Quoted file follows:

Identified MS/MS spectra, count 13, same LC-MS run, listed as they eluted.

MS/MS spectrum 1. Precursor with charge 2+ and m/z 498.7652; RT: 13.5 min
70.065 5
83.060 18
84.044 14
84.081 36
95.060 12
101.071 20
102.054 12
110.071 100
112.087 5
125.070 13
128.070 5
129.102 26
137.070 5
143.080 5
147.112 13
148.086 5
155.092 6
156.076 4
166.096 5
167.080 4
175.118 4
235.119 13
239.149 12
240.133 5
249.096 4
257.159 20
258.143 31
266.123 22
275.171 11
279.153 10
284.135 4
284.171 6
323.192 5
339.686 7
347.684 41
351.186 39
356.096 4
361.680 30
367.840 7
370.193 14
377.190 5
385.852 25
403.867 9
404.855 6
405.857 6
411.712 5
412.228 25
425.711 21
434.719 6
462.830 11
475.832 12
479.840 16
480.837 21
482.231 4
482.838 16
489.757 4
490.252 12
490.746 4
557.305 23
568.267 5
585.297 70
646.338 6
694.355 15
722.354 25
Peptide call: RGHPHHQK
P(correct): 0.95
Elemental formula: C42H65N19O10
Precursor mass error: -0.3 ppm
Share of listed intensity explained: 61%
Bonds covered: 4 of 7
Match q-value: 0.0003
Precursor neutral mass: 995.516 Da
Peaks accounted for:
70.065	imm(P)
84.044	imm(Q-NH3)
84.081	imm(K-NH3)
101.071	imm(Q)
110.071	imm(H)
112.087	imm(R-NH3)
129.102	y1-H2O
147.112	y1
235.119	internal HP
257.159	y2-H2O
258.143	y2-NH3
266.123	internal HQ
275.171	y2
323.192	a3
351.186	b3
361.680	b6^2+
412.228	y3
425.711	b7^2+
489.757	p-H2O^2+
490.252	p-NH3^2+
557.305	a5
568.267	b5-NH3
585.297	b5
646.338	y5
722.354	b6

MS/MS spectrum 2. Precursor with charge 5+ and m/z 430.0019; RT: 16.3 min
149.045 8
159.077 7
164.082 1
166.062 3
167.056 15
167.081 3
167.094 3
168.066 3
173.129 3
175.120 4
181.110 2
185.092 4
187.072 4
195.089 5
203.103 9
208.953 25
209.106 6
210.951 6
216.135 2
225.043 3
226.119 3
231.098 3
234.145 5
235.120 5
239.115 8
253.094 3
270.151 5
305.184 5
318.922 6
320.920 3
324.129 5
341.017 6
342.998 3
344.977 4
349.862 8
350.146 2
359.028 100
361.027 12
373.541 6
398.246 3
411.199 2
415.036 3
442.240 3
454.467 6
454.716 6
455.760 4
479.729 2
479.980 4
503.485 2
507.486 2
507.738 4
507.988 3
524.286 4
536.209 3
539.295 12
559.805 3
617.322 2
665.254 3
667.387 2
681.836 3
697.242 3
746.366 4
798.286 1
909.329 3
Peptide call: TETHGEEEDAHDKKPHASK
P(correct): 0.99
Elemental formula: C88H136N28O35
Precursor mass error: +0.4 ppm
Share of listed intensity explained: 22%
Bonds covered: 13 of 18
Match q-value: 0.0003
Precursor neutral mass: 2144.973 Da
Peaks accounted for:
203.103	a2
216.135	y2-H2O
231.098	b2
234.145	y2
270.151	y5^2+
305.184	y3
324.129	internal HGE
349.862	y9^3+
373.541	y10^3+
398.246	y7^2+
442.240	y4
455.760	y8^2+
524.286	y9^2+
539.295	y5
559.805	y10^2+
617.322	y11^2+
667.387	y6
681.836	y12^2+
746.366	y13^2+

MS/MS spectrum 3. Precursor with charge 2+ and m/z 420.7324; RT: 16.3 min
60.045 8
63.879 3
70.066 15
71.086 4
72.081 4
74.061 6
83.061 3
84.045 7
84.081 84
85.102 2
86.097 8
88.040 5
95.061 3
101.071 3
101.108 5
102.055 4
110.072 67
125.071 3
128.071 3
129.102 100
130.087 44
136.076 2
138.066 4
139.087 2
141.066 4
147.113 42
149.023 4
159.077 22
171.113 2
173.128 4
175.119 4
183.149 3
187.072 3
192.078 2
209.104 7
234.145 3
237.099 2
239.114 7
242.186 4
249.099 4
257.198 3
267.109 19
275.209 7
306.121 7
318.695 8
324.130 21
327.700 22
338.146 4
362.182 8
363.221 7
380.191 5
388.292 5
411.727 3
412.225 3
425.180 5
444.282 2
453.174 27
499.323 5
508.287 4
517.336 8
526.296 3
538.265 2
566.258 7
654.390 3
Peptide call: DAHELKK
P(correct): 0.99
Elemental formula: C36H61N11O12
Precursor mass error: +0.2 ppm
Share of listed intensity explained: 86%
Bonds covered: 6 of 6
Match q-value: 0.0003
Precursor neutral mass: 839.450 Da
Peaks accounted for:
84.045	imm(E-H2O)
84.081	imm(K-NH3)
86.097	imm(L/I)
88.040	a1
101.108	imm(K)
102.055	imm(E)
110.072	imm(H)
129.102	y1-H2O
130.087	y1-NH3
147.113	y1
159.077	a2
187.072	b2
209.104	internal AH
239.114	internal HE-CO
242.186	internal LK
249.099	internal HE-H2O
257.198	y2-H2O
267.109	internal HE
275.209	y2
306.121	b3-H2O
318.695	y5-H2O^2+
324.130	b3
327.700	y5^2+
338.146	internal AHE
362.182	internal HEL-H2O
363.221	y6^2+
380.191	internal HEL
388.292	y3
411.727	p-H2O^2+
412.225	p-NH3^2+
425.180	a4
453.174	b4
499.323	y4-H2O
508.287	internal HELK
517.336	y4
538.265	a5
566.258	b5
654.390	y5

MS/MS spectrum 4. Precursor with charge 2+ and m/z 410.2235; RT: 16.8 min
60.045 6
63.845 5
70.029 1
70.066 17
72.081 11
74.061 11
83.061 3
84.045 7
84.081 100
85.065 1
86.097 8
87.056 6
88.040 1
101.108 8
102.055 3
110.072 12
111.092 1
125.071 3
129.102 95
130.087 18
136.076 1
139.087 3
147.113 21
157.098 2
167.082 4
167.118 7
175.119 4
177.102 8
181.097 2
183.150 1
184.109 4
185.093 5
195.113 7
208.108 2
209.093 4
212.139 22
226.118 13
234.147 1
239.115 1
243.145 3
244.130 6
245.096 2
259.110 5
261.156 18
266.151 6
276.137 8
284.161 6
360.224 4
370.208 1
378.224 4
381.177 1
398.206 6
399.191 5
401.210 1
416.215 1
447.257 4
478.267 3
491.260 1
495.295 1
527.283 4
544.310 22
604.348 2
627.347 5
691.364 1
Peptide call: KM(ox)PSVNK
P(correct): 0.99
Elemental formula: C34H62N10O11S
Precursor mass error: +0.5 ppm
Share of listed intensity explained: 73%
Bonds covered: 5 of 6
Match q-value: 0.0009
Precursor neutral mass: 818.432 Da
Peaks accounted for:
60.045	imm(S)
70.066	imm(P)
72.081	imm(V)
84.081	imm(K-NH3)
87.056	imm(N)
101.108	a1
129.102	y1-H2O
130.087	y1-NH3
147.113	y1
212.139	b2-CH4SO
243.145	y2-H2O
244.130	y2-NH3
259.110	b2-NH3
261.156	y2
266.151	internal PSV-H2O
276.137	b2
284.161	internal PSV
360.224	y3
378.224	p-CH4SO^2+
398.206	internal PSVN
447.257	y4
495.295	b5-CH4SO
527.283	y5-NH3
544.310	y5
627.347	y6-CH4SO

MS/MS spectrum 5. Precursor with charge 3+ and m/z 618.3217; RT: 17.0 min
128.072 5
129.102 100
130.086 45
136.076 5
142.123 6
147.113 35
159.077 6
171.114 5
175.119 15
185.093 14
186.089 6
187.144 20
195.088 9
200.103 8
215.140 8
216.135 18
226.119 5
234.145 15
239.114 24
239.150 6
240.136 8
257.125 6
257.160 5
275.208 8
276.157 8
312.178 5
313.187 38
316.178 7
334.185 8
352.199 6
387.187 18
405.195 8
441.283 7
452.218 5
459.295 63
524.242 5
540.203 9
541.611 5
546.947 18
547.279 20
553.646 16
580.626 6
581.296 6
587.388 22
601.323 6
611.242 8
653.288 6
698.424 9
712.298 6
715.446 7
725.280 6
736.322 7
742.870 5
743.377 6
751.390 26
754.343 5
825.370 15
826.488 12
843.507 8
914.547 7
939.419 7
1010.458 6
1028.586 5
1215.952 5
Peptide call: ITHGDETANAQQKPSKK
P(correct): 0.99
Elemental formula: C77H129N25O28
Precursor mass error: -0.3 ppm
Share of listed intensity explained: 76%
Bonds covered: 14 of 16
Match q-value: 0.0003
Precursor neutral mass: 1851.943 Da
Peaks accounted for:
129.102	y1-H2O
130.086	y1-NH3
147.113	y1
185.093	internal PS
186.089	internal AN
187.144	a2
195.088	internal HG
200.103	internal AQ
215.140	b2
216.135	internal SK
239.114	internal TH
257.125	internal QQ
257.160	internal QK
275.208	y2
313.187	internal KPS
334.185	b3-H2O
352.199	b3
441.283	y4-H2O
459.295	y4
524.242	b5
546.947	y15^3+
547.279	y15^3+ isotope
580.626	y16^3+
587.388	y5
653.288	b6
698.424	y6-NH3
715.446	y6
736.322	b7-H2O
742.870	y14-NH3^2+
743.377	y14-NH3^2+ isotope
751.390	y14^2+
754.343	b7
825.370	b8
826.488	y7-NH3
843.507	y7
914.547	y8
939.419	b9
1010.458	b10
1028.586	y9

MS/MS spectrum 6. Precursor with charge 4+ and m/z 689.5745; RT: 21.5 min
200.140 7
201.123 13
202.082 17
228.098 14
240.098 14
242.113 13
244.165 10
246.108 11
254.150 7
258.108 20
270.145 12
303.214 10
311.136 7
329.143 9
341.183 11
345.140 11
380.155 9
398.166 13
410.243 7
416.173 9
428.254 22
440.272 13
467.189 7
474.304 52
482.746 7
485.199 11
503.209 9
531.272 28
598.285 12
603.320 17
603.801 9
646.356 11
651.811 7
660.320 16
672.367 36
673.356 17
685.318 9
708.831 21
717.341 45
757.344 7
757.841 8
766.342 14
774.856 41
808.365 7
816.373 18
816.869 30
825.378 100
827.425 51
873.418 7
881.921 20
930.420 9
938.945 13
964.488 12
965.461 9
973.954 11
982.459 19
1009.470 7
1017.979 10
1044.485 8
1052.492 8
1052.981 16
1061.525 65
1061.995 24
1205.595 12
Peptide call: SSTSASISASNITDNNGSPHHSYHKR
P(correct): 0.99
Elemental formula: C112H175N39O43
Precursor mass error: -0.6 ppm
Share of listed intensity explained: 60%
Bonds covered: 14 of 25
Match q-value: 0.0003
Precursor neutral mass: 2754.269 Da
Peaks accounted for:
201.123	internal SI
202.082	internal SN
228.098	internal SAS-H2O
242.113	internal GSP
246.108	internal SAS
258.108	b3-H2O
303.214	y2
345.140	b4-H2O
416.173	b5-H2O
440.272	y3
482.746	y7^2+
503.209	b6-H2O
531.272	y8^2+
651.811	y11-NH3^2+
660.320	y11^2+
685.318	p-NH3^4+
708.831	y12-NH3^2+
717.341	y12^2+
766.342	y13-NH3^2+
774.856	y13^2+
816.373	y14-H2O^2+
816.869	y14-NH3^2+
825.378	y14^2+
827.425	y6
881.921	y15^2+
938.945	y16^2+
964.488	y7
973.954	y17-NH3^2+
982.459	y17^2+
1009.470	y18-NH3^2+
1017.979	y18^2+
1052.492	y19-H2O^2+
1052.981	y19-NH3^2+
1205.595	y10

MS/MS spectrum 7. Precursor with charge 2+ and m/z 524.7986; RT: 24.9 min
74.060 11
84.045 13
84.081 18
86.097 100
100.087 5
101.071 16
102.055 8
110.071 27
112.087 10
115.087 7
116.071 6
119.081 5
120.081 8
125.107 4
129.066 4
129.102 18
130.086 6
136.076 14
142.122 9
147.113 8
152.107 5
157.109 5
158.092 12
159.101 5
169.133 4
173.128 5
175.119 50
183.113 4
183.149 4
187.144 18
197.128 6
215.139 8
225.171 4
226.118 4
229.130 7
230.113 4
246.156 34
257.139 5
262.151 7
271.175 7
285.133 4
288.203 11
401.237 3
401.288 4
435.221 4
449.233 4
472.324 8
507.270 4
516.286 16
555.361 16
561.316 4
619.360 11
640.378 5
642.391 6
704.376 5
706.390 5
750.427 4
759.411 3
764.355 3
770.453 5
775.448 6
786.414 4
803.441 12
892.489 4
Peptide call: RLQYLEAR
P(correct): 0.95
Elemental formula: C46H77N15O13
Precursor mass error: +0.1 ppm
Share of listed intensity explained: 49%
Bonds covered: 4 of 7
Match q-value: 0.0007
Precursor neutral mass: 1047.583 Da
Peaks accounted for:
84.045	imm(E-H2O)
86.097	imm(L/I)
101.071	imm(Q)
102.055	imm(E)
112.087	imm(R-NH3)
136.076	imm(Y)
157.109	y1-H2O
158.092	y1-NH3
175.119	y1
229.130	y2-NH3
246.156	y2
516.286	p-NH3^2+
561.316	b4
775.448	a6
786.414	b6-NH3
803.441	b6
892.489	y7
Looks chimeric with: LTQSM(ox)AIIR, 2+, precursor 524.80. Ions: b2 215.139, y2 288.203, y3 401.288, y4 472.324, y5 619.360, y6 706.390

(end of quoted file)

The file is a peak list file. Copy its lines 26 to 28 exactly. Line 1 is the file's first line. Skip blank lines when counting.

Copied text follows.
240.133 5
249.096 4
257.159 20